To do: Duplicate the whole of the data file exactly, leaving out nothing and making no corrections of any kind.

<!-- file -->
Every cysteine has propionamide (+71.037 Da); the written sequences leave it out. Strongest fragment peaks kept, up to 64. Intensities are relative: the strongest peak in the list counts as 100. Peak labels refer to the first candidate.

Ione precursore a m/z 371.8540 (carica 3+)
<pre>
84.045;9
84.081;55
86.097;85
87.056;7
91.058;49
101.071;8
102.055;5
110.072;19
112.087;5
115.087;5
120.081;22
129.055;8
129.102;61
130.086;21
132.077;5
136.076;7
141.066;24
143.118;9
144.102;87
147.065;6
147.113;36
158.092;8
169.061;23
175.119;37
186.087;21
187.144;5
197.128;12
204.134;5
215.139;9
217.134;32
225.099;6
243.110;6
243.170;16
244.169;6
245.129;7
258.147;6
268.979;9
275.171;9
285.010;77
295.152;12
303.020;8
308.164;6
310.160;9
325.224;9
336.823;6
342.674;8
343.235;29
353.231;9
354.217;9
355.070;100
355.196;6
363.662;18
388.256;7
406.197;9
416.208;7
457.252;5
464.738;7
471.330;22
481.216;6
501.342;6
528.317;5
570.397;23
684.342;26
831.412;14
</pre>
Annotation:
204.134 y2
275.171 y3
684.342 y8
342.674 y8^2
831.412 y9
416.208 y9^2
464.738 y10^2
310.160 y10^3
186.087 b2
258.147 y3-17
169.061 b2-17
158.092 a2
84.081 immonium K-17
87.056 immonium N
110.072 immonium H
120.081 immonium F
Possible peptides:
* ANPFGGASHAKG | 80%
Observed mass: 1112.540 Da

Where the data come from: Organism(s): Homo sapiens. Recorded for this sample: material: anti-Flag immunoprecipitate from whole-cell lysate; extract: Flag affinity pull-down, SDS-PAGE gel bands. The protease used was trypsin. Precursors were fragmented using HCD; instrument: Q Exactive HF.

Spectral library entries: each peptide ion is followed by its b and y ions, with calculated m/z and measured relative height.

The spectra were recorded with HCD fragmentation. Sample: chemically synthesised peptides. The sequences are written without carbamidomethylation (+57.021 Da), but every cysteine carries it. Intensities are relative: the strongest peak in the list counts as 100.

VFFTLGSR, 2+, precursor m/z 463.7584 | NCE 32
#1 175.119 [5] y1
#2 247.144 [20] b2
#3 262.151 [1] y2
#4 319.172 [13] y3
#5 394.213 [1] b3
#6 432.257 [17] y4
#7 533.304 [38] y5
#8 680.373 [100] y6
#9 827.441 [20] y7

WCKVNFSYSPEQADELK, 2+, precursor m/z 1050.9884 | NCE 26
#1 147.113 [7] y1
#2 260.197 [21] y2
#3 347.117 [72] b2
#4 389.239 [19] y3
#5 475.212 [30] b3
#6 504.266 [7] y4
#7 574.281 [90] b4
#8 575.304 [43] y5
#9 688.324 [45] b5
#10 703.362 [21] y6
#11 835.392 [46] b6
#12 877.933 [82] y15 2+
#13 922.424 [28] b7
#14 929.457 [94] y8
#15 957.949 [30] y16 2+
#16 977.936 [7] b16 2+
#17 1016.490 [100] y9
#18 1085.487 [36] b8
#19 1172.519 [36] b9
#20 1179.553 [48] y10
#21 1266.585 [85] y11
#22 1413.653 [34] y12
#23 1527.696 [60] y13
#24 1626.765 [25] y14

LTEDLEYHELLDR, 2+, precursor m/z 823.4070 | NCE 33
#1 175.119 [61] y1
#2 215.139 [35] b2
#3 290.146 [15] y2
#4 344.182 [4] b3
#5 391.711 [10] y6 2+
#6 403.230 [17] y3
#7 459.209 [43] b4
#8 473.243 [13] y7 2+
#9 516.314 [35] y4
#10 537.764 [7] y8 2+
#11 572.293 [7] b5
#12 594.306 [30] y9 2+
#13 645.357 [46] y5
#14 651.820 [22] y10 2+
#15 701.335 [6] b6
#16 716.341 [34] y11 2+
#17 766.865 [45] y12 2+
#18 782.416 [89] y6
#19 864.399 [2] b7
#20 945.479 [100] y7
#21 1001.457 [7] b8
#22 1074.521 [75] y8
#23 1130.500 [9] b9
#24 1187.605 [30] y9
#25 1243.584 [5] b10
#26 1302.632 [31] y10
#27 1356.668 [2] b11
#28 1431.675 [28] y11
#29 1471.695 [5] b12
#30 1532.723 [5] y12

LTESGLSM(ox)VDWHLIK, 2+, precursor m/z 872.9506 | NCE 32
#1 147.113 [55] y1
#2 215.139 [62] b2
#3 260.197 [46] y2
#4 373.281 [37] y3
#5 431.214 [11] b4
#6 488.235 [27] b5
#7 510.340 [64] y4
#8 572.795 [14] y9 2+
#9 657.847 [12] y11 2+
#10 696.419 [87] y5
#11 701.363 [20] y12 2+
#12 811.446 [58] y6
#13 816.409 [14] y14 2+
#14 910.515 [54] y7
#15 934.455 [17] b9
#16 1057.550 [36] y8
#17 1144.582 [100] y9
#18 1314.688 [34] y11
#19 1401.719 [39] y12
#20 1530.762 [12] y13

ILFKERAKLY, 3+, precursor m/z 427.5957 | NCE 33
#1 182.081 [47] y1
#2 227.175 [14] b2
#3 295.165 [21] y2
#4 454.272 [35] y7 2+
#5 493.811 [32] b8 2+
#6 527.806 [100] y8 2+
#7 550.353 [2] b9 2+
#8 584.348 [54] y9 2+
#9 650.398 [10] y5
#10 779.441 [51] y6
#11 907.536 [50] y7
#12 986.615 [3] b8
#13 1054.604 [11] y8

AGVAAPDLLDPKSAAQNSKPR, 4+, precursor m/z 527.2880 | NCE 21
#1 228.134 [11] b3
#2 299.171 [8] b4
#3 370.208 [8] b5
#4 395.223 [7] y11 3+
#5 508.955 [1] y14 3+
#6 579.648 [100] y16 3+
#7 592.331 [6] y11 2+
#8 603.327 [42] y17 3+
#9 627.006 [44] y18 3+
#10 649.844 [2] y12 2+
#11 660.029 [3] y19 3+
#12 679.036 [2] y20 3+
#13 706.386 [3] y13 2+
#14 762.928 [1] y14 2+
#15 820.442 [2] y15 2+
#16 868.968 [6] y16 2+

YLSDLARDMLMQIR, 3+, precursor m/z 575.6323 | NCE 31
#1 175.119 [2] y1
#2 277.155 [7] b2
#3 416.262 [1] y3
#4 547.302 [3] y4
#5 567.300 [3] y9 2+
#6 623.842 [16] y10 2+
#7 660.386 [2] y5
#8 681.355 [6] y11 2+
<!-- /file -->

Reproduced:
Every cysteine has propionamide (+71.037 Da); the written sequences leave it out. Strongest fragment peaks kept, up to 64. Intensities are relative: the strongest peak in the list counts as 100. Peak labels refer to the first candidate.

Ione precursore a m/z 371.8540 (carica 3+)
<pre>
84.045;9
84.081;55
86.097;85
87.056;7
91.058;49
101.071;8
102.055;5
110.072;19
112.087;5
115.087;5
120.081;22
129.055;8
129.102;61
130.086;21
132.077;5
136.076;7
141.066;24
143.118;9
144.102;87
147.065;6
147.113;36
158.092;8
169.061;23
175.119;37
186.087;21
187.144;5
197.128;12
204.134;5
215.139;9
217.134;32
225.099;6
243.110;6
243.170;16
244.169;6
245.129;7
258.147;6
268.979;9
275.171;9
285.010;77
295.152;12
303.020;8
308.164;6
310.160;9
325.224;9
336.823;6
342.674;8
343.235;29
353.231;9
354.217;9
355.070;100
355.196;6
363.662;18
388.256;7
406.197;9
416.208;7
457.252;5
464.738;7
471.330;22
481.216;6
501.342;6
528.317;5
570.397;23
684.342;26
831.412;14
</pre>
Annotation:
204.134 y2
275.171 y3
684.342 y8
342.674 y8^2
831.412 y9
416.208 y9^2
464.738 y10^2
310.160 y10^3
186.087 b2
258.147 y3-17
169.061 b2-17
158.092 a2
84.081 immonium K-17
87.056 immonium N
110.072 immonium H
120.081 immonium F
Possible peptides:
* ANPFGGASHAKG | 80%
Observed mass: 1112.540 Da

Where the data come from: Organism(s): Homo sapiens. Recorded for this sample: material: anti-Flag immunoprecipitate from whole-cell lysate; extract: Flag affinity pull-down, SDS-PAGE gel bands. The protease used was trypsin. Precursors were fragmented using HCD; instrument: Q Exactive HF.

Spectral library entries: each peptide ion is followed by its b and y ions, with calculated m/z and measured relative height.

The spectra were recorded with HCD fragmentation. Sample: chemically synthesised peptides. The sequences are written without carbamidomethylation (+57.021 Da), but every cysteine carries it. Intensities are relative: the strongest peak in the list counts as 100.

VFFTLGSR, 2+, precursor m/z 463.7584 | NCE 32
#1 175.119 [5] y1
#2 247.144 [20] b2
#3 262.151 [1] y2
#4 319.172 [13] y3
#5 394.213 [1] b3
#6 432.257 [17] y4
#7 533.304 [38] y5
#8 680.373 [100] y6
#9 827.441 [20] y7

WCKVNFSYSPEQADELK, 2+, precursor m/z 1050.9884 | NCE 26
#1 147.113 [7] y1
#2 260.197 [21] y2
#3 347.117 [72] b2
#4 389.239 [19] y3
#5 475.212 [30] b3
#6 504.266 [7] y4
#7 574.281 [90] b4
#8 575.304 [43] y5
#9 688.324 [45] b5
#10 703.362 [21] y6
#11 835.392 [46] b6
#12 877.933 [82] y15 2+
#13 922.424 [28] b7
#14 929.457 [94] y8
#15 957.949 [30] y16 2+
#16 977.936 [7] b16 2+
#17 1016.490 [100] y9
#18 1085.487 [36] b8
#19 1172.519 [36] b9
#20 1179.553 [48] y10
#21 1266.585 [85] y11
#22 1413.653 [34] y12
#23 1527.696 [60] y13
#24 1626.765 [25] y14

LTEDLEYHELLDR, 2+, precursor m/z 823.4070 | NCE 33
#1 175.119 [61] y1
#2 215.139 [35] b2
#3 290.146 [15] y2
#4 344.182 [4] b3
#5 391.711 [10] y6 2+
#6 403.230 [17] y3
#7 459.209 [43] b4
#8 473.243 [13] y7 2+
#9 516.314 [35] y4
#10 537.764 [7] y8 2+
#11 572.293 [7] b5
#12 594.306 [30] y9 2+
#13 645.357 [46] y5
#14 651.820 [22] y10 2+
#15 701.335 [6] b6
#16 716.341 [34] y11 2+
#17 766.865 [45] y12 2+
#18 782.416 [89] y6
#19 864.399 [2] b7
#20 945.479 [100] y7
#21 1001.457 [7] b8
#22 1074.521 [75] y8
#23 1130.500 [9] b9
#24 1187.605 [30] y9
#25 1243.584 [5] b10
#26 1302.632 [31] y10
#27 1356.668 [2] b11
#28 1431.675 [28] y11
#29 1471.695 [5] b12
#30 1532.723 [5] y12

LTESGLSM(ox)VDWHLIK, 2+, precursor m/z 872.9506 | NCE 32
#1 147.113 [55] y1
#2 215.139 [62] b2
#3 260.197 [46] y2
#4 373.281 [37] y3
#5 431.214 [11] b4
#6 488.235 [27] b5
#7 510.340 [64] y4
#8 572.795 [14] y9 2+
#9 657.847 [12] y11 2+
#10 696.419 [87] y5
#11 701.363 [20] y12 2+
#12 811.446 [58] y6
#13 816.409 [14] y14 2+
#14 910.515 [54] y7
#15 934.455 [17] b9
#16 1057.550 [36] y8
#17 1144.582 [100] y9
#18 1314.688 [34] y11
#19 1401.719 [39] y12
#20 1530.762 [12] y13

ILFKERAKLY, 3+, precursor m/z 427.5957 | NCE 33
#1 182.081 [47] y1
#2 227.175 [14] b2
#3 295.165 [21] y2
#4 454.272 [35] y7 2+
#5 493.811 [32] b8 2+
#6 527.806 [100] y8 2+
#7 550.353 [2] b9 2+
#8 584.348 [54] y9 2+
#9 650.398 [10] y5
#10 779.441 [51] y6
#11 907.536 [50] y7
#12 986.615 [3] b8
#13 1054.604 [11] y8

AGVAAPDLLDPKSAAQNSKPR, 4+, precursor m/z 527.2880 | NCE 21
#1 228.134 [11] b3
#2 299.171 [8] b4
#3 370.208 [8] b5
#4 395.223 [7] y11 3+
#5 508.955 [1] y14 3+
#6 579.648 [100] y16 3+
#7 592.331 [6] y11 2+
#8 603.327 [42] y17 3+
#9 627.006 [44] y18 3+
#10 649.844 [2] y12 2+
#11 660.029 [3] y19 3+
#12 679.036 [2] y20 3+
#13 706.386 [3] y13 2+
#14 762.928 [1] y14 2+
#15 820.442 [2] y15 2+
#16 868.968 [6] y16 2+

YLSDLARDMLMQIR, 3+, precursor m/z 575.6323 | NCE 31
#1 175.119 [2] y1
#2 277.155 [7] b2
#3 416.262 [1] y3
#4 547.302 [3] y4
#5 567.300 [3] y9 2+
#6 623.842 [16] y10 2+
#7 660.386 [2] y5
#8 681.355 [6] y11 2+